Edgelands

I’ve been given a short assignment to take some photographs on the theme of ‘Edgelands.’ It is a theme that is appearing in many contemporary landscape photographers work. Edgelands being forgotten or abandoned places and particularly those that are along the edge between urban and rural spaces.

Paul Farely and Michael Symmonds Roberts on their book Edgelands, describe these areas like this:

“The wilderness is much closer than you think. Passed through, negotiated, unnamed, unacknowledged: the edgelands – those familiar yet ignored spaces which are neither city nor countryside – have become the great wild places on our doorsteps.

In the same way the Romantic writers taught us to look at hills, lakes and rivers, poets Paul Farley and Michael Symmons Roberts write about mobile masts and gravel pits, business parks and landfill sites, taking the reader on a journey to marvel at these richly mysterious, forgotten regions in our midst.

Edgelands forms a critique of what we value as ‘wild’, and allows our allotments, railways, motorways, wasteland and water a presence in the world, and a strange beauty all of their own.”

Paul Harrison and Nick Dunmer, for their project describe Edgelands as, “a photographic exploration of neglected and largely forgotten landscapes where nature and people have left indelible marks on each other. Unusable, marginalised and unattractive, these wastelands are however embedded with personal and historic resonance.”

Artist George Shaw is well-known for his paintings of the Tile Hill Estate in coventry which identify with this theme. These are two of my favourites from his series ‘Scenes from the Passion’.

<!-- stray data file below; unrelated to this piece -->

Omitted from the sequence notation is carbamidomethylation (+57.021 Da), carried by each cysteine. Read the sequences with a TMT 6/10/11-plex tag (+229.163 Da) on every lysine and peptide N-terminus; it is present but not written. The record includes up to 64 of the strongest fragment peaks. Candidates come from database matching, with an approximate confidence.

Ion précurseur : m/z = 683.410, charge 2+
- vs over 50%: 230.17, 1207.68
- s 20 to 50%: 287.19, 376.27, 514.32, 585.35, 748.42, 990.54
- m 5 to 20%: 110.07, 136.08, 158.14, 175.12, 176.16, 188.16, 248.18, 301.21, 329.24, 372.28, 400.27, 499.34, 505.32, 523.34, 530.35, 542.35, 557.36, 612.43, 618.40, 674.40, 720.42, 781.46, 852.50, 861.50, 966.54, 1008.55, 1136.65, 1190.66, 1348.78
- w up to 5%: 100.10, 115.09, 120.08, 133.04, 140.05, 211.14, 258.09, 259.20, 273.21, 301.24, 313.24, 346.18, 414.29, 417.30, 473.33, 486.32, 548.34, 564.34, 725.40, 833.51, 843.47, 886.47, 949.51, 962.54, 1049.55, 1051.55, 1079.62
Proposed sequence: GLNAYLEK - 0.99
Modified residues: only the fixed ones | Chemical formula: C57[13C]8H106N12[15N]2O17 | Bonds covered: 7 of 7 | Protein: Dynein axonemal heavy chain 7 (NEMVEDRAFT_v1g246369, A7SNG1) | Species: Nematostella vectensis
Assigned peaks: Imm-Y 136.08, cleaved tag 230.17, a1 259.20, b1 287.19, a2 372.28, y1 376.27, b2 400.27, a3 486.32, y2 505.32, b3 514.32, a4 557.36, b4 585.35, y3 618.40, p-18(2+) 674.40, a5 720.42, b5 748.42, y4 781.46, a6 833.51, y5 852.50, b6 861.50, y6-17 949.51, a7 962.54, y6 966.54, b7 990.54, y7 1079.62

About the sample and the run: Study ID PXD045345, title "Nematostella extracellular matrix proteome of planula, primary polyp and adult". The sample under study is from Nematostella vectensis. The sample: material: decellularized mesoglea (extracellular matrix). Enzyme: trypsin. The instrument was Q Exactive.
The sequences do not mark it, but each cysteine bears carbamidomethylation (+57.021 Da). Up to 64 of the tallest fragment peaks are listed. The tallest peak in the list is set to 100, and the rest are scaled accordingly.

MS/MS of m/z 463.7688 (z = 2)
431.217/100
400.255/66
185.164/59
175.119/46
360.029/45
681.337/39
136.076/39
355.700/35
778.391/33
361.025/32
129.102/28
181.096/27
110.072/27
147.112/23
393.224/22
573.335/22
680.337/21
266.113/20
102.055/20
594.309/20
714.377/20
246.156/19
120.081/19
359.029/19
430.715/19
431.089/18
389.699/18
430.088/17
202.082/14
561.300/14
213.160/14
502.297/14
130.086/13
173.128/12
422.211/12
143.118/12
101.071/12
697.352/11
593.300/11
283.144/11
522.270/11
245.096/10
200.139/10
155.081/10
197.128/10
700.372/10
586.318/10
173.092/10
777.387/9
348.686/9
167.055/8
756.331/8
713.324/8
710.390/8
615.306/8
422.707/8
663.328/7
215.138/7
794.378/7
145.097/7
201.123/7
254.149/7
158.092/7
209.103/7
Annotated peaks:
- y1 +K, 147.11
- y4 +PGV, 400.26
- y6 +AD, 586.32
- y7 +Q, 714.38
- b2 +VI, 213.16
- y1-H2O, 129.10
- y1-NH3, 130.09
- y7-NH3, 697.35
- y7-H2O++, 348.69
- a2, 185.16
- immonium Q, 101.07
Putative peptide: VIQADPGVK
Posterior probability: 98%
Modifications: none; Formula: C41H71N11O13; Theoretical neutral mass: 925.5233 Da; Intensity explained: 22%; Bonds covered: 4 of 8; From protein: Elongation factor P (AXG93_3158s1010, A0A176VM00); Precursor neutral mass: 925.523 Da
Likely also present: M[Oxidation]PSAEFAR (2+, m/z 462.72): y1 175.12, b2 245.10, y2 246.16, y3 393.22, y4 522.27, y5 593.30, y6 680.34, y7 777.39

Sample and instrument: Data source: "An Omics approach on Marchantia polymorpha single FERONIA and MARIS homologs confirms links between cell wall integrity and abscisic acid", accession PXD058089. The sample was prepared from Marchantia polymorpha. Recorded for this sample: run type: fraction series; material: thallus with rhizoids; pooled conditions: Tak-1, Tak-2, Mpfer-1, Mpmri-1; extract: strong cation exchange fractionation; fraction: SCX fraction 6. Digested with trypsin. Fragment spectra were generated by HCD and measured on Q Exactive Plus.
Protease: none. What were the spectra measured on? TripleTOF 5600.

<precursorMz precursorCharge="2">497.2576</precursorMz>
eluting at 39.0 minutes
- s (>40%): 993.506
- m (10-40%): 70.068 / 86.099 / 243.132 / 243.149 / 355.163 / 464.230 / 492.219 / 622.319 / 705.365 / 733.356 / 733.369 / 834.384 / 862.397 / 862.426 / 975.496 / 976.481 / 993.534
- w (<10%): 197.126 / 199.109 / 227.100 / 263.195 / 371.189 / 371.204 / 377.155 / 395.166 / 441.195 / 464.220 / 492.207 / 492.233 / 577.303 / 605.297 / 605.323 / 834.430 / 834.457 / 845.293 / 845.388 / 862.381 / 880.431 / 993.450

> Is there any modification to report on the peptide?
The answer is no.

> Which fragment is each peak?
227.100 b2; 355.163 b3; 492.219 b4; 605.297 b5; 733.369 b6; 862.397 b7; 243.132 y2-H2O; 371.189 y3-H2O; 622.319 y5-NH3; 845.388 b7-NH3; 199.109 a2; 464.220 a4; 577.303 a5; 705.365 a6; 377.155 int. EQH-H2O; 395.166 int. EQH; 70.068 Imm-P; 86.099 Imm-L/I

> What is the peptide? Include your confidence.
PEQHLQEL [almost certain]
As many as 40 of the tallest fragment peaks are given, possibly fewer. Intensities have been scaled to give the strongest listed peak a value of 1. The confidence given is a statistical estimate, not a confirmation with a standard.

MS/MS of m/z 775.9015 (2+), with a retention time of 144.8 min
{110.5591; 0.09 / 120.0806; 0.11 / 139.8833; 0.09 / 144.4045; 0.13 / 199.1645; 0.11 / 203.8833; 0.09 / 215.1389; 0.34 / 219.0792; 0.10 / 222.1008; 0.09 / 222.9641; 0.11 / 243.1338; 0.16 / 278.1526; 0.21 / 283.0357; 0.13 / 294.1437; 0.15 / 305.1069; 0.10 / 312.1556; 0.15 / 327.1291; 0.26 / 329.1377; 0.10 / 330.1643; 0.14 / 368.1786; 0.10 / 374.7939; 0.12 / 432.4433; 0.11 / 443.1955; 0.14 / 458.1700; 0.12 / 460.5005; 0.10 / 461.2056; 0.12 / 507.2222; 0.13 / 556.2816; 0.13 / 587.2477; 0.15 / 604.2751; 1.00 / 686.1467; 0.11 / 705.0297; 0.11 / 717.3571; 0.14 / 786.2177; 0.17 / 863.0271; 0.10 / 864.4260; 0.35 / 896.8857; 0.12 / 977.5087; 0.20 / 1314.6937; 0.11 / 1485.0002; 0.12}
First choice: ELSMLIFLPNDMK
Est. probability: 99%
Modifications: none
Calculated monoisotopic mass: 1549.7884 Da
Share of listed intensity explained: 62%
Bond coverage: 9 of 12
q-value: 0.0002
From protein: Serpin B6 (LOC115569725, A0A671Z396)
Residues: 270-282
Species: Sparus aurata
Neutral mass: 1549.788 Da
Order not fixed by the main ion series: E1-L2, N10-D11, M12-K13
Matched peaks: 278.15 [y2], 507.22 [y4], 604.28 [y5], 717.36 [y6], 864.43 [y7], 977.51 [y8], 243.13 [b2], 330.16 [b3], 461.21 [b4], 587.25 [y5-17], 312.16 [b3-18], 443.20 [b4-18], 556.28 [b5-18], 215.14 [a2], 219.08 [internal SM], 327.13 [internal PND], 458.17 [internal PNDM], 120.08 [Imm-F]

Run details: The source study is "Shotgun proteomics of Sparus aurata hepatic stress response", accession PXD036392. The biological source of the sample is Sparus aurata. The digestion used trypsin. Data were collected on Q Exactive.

Contemporary Australian photographer, Mark Kimber has taken a series of photographs on the theme of Edgelands. They are all taken during the evening or at night and I like the deep blue and orange colours in them.

South African photographer Dewald Botha has taken photographs of Suzhou, in China in a collection called Edge of the city. I think these are the most beautiful pictures that I’ve found on the theme of Edgelands. The foreground is less wilderness and more parkland and the tower blocks give the illusion of a forest in the background.

For my own Edgelands landscapes I took a stroll along the edge of town to places that are signposted as being left to wilderness before development at a later date. On my way I also took a couple of photographs of places that have been neglected.

Although this photograph doesn’t fit with the series above. I’ve included it here because I think it does fit with the theme. It was taken last winter of some stairs going from a public footpath through some woods to the housing estate lower down the hill.

Stairs
Stairs

While I had a nice walk, I’m not sure that these are the type of landscapes that I would normally enjoy taking. Politically I’m sure the council has a plan for most of these areas and they will be converted to housing or industrial land. The land where the cinema used to be is for sale but it has been for several years now and there is no public strategy for the plot that I am aware of.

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Coastal Walk

I took another walk along one of my favourite coastal routes. It was a misty morning but cleared to a beautiful day, just right for taking some more photographs.

Blakemore 2

This week I thought I would have another go at creating a Blakemore type photograph for part of the Vanitas assignment. I wasn’t happy with my previous attempt that felt a bit rushed and I hadn’t filled the frame as well as I could have done. Blakemore used natural light to take his images and I wanted to do the same.

photoI set my workstation up in front of a large bay window, my camera was placed on a tripod in front and I used a reflector to reflect light back onto my subject. Although Blakemore would have used a larger format camera, I used my Sony A7 with an 18-200mm lens.